Image by Trendland
"To the Berber, weaving is life.
The lifespan begins as the weaver prepares the loom for weaving and ends when she cuts the finished textile off the loom.
When I first learned of the Berber view, the notion of associating the finished textile with death filled me with unease. I couldn’t accept it; when I set my scissors to the fabric, I am giving birth to it, sending it off into the world.
There had to be more to this belief, and I discovered there is. To the Berber, death is followed by an afterlife: when the completed textile enters its home, it is reborn to begin life anew.
The Berber identify the wool, the loom, and the act of weaving with matters of fertility and motherhood. The weaving is a metaphor for the evolving relationship between mother and son in a male-dominated society.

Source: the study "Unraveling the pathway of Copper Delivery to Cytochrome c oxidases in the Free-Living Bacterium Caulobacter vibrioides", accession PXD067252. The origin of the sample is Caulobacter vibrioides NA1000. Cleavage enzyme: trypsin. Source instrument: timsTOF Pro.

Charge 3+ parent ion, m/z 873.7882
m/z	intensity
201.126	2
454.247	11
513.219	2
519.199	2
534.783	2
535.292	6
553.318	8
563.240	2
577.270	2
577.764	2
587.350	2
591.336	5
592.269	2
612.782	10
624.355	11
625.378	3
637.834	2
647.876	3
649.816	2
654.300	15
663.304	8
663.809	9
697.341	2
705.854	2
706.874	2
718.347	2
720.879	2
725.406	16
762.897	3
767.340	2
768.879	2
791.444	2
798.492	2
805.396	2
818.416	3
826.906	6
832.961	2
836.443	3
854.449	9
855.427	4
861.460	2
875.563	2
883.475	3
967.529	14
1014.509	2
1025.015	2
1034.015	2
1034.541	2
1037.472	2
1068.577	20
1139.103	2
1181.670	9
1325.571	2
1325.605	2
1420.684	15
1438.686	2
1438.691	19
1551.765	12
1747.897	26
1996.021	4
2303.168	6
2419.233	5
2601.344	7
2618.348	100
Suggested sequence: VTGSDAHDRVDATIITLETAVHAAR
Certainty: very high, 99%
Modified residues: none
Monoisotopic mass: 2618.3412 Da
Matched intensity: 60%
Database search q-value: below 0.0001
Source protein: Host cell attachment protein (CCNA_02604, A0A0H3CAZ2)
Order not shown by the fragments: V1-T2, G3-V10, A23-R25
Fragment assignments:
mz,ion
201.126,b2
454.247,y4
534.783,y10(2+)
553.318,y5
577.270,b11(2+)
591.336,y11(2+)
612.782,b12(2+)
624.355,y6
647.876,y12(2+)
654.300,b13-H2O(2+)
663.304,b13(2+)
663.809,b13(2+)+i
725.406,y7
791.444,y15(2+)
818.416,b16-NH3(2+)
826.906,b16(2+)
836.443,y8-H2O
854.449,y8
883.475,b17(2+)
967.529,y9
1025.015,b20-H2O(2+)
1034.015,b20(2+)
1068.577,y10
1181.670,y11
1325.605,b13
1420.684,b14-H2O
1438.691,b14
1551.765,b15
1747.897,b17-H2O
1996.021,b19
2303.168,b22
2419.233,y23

Image by Prof. Ravi Poovaiah and Roopa Narayan Sahoo, D'source (E-kalpa Project)
"Preparing the upright (vertical) loom for weaving includes setting up the frame, winding the warp, and warping; that is, attaching the warp threads to the upper and lower beams. This process represents the years when a boy lives among the women, under his mother’s protection and supervision."
Extract from Threads Around the World: From Arabian Weaving to Batik in Zimbabwe by Deb Brandon. This beautiful book weaves together the stories of twenty-five diverse world cultures by showcasing their unique take on textile art. Published by Schiffer Publishing.